DVD & Blu-ray Reviews

Ghosts of the Abyss, Blu-ray+3D+DVD (2003/2012)

A fascinating reduction of an IMAX 3D documentary on an expedition to the wreck of the Titanic.

Published on September 12, 2012

Ghosts of the Abyss, Blu-ray+3D+DVD (2003/2012)

Documentary on visiting the actual Titanic wreck
Director: James Cameron
Cast: Bill Paxton, Miguel Wilkins, Dale Ridge
Studio: Walden Media/Walt Disney Studio 109708 (3 discs) [9/11/12]
Video: 1.78:1, reduced from IMAX for 16:9 display, 1080i HD
Audio: English DTS-HD MA 5.1, DD 2.0, French DD 5.1
Subtitles: English, French
Extras: 2D Blu-ray also has 90 minute extended feature version, and “Reflections from the Deep” bonus footage
Length: 60 min. (orig. theatrical feature & 3D version), 90 min. (extended 2D feature)
Rating: *****

It was natural that director James Cameron wanted to return to his greatest inspiration: the wreck of the Titanic at the bottom of the Atlantic, for this haunting documentary. It was originally produced for IMAX 3D showings, and used the most advanced 3D technology they had for the world’s largest-format filming in September 2001, when the team went to the spot where almost 1500 people drowned about a century ago. (Cameron was able to get a plug for his 1989 movie The Abyss into the title of this one.) With a team of American and Russian scientists and actor friend Bill Paxton, Cameron, with lots of equipment, made his way to the most intimate exploration of the wreckage that has ever been done. In the middle of the exploration, the crew got news of the 9/11 attack, which really shook them up.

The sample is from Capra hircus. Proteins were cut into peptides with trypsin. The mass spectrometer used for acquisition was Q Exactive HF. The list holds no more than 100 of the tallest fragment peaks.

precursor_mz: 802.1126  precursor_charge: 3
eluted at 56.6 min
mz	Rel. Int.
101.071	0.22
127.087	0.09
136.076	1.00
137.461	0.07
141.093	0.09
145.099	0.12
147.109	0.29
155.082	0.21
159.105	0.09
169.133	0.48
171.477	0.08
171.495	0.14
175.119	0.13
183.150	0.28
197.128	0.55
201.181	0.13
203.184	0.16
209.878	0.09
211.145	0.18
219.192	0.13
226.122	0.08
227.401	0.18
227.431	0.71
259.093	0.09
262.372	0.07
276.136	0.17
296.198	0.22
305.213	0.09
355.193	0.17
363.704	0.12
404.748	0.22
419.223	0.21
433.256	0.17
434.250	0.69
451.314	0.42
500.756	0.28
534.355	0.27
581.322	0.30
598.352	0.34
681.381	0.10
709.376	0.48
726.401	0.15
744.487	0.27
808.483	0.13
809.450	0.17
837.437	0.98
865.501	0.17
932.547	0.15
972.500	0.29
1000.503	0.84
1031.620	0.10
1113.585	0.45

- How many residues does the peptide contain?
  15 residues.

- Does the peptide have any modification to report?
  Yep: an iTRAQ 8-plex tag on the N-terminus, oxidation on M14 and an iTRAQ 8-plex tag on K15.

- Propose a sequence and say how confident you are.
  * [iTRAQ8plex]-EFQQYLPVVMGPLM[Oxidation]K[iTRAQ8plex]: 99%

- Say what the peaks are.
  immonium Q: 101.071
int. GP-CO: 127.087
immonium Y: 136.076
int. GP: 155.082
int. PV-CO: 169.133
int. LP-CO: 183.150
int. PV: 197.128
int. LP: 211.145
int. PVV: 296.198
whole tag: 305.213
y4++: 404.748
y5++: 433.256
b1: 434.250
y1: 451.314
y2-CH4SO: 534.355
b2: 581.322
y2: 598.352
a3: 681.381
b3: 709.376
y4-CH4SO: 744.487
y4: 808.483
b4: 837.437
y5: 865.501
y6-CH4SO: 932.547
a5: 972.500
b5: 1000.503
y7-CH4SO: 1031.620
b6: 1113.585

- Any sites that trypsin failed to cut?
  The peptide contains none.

The landmark vessel is explored from stem to stern using mini-subs, submersible ROVs, animation, and even images from Cameron’s Titanic feature film—of ghostly crew, captain and passengers on the sunken ship. Many of the details of the luxury ship have not been seen by anyone since it went down in 1912, such as stained glass windows and ornate doors. The underwater robots allowed the expedition to safely see deep into the remains of the ship, providing some surreal images.

The 3D is excellent, and the soundtrack has plenty of appropriate deep sounds which shook up the sofa to which I have a subsonic transducer afixed. It wasn’t until writing this up that I discovered that had I watched the 2D feature instead of the 3D I would have seen a half-hour more.  But I don’t think I want to return to the bottom of the Atlantic right now, in 2D or 3D. I learned two shocking facts I hadn’t been aware of before—not having seen Titantic yet (waiting for the 3D conversion): One was that some First Class passengers loaded the first lifeboats with only ten people when they could have carried many more to safety. And that the ship’s crew were ordered to seal off the lower decks so that the steerage passengers were blocked from getting up to access the insufficient lifeboats at all!

—John Sunier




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